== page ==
(Old door on the church needs very big key)
Silves is a lovely town with plenty of cafes and restaurants and two motorhome parks, €6 per night if you spend more than one night here. You might remember we were here last year, I’d been very brave and walked on the walls at the castle.
(Part of the old town wall, Silves)
This year I’m visiting a couple of churches just outside the castle. One of them was very interesting and free. The other not so interesting and cost €1.50, which isn’t a lot to be honest.
(The street of Mercy)
The interesting church began as the hall for a volunteer group called The Misericórdia (the long name, translated, is The Brotherhood of the Invocation to Our Lady of Mercy) that was set up in 1498 in Lisbon by Queen Lenora. She set it up because there was great need to take care of the poor in Lisbon at the time. You might remember this was the time when Portugal was discovering the new world. It was becoming a prosperous country and people were flocking to the capital to make their fortune. Unfortunately, prosperity is never evenly shared and this led to a huge problem with poverty and overcrowding in the city of Lisbon. The brotherhood later spread to towns and cities all over Portugal.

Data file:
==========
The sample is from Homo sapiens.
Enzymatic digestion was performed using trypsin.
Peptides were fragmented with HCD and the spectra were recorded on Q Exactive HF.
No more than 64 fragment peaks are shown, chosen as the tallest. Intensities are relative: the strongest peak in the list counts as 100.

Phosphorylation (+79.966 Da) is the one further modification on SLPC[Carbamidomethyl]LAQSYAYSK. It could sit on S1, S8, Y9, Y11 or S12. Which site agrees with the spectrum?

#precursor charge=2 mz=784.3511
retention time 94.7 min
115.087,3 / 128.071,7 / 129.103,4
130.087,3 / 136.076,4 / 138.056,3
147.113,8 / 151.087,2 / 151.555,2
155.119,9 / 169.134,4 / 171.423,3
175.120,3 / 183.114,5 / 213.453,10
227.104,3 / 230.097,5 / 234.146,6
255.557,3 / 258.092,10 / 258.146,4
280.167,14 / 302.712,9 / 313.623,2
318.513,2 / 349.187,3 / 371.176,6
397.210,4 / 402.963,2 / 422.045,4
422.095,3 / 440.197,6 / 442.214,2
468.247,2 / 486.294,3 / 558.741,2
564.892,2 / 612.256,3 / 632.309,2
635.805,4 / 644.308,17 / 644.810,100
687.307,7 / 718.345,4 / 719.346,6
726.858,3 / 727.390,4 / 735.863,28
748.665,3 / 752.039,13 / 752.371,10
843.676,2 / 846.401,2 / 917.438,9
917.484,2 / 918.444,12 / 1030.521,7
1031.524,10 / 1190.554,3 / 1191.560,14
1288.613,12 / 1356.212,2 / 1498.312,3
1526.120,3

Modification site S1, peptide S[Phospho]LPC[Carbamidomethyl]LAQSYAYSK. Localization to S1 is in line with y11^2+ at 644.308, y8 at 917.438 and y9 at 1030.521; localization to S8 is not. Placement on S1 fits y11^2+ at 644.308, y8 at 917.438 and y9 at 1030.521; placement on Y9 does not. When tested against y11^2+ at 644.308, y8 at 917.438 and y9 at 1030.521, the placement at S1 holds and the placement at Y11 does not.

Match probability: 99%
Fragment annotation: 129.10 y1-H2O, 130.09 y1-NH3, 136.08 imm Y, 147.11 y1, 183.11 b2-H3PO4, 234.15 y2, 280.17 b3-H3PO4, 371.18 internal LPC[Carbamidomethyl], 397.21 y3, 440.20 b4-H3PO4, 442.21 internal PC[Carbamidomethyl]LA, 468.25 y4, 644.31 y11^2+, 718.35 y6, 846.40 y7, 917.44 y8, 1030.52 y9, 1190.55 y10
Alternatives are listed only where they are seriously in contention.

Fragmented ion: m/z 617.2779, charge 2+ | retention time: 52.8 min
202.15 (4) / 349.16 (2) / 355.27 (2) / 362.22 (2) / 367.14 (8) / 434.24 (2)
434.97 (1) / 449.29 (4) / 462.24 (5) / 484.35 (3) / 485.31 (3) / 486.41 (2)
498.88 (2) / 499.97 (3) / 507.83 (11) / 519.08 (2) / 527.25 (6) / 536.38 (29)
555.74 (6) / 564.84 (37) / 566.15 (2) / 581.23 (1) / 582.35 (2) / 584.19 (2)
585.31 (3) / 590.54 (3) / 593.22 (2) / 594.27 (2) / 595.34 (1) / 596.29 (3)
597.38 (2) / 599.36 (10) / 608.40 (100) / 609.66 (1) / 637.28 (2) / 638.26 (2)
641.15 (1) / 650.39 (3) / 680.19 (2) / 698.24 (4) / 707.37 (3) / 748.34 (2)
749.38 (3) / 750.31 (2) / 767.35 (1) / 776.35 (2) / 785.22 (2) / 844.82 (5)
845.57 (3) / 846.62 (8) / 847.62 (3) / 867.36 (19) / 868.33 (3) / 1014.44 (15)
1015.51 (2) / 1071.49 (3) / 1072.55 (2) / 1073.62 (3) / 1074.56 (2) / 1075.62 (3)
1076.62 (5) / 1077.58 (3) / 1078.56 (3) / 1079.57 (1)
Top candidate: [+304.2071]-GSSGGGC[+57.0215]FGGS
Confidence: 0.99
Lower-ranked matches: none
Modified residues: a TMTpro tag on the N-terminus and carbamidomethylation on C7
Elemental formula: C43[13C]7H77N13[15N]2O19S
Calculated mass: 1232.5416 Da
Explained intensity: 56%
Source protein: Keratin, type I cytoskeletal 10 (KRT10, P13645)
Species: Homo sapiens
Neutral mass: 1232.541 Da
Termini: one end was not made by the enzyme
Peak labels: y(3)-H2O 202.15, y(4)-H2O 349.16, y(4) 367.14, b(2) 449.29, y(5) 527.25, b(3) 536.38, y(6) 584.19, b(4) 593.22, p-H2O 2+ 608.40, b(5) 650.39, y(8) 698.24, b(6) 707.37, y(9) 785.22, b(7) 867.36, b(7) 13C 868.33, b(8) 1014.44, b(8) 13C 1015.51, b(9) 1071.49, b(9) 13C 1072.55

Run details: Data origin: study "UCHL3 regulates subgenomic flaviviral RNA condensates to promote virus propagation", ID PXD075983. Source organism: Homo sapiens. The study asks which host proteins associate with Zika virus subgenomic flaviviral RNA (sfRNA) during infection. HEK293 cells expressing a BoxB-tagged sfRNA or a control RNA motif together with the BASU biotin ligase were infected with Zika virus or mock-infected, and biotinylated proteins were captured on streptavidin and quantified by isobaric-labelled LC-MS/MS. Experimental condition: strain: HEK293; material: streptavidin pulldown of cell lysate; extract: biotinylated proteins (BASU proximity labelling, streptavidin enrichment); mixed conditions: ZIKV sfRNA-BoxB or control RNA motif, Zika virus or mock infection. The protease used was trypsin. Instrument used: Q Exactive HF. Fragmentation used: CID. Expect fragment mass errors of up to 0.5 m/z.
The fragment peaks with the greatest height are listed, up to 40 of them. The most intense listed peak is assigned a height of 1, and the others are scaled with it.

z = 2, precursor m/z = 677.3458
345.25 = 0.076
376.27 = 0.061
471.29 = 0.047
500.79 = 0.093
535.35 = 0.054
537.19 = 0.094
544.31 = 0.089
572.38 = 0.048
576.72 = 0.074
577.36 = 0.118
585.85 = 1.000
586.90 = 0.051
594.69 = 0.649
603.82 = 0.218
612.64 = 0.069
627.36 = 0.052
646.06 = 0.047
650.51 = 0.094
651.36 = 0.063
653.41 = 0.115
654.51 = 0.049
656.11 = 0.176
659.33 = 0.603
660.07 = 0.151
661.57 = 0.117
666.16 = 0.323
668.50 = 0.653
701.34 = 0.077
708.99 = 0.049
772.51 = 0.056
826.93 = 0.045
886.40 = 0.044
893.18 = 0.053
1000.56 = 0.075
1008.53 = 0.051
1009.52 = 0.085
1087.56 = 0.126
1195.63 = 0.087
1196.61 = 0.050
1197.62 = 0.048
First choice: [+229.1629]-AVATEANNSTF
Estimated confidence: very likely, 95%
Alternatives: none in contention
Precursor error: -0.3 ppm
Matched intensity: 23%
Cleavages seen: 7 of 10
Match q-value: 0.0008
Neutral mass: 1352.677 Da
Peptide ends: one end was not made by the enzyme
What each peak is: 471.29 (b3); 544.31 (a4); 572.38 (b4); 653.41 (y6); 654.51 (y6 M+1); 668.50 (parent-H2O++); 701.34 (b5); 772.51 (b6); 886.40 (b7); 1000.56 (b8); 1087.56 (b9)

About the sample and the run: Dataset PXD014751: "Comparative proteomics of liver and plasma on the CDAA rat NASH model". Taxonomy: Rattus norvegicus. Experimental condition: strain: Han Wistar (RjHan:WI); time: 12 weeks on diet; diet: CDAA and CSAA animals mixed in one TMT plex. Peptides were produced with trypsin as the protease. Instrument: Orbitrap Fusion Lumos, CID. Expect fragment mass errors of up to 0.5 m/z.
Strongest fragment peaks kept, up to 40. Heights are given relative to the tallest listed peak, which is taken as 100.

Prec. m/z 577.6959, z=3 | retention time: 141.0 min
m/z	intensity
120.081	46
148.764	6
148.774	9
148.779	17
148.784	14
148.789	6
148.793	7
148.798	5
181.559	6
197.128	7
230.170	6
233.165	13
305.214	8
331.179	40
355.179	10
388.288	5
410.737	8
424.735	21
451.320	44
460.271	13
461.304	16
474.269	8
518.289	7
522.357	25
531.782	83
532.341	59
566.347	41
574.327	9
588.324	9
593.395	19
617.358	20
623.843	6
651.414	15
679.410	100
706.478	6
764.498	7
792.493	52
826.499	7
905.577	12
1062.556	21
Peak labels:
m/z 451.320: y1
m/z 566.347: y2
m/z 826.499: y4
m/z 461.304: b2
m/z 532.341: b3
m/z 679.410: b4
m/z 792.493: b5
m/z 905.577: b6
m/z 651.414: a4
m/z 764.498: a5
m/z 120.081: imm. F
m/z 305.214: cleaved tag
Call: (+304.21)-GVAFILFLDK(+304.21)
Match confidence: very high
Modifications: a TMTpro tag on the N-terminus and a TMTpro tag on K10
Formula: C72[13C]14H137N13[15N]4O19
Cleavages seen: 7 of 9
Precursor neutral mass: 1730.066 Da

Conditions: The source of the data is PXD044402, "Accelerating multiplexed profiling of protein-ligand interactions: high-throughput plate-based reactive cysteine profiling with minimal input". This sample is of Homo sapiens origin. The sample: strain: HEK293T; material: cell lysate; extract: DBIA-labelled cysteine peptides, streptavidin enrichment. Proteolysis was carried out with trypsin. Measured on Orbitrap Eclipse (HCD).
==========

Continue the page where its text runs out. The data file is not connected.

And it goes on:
(Close up of the old town wall)
The brotherhood had a list of intentions and there were huge wooden panels depicting them on the back wall of the church. Namely, clothe the naked, give shelter to the pilgrims, give drink to the thirsty, visit the infirm, ransom the captive, feed the hungry, bury the dead. I loved the simplicity. In Silves they built a hospital and now 500 years later it still serves the community. With a crèche, nursery school, day care, nursing home, day center, long term care unit, home care, and a Social Canteen.
(Detail from income and expenditure ledgers, 1700’s)
A funny thing happened in the 20th century, well I suppose it wasn’t that funny… There was a great tradition of people leaving money in their will when they died to the brotherhood at Silves. Unfortunately, they also including some stipulations that regular mass be said for their souls. What’s the problem with that? The brotherhood had to pay for masses to be said and it nearly bankrupted them.
More from Silves soon, Mairead.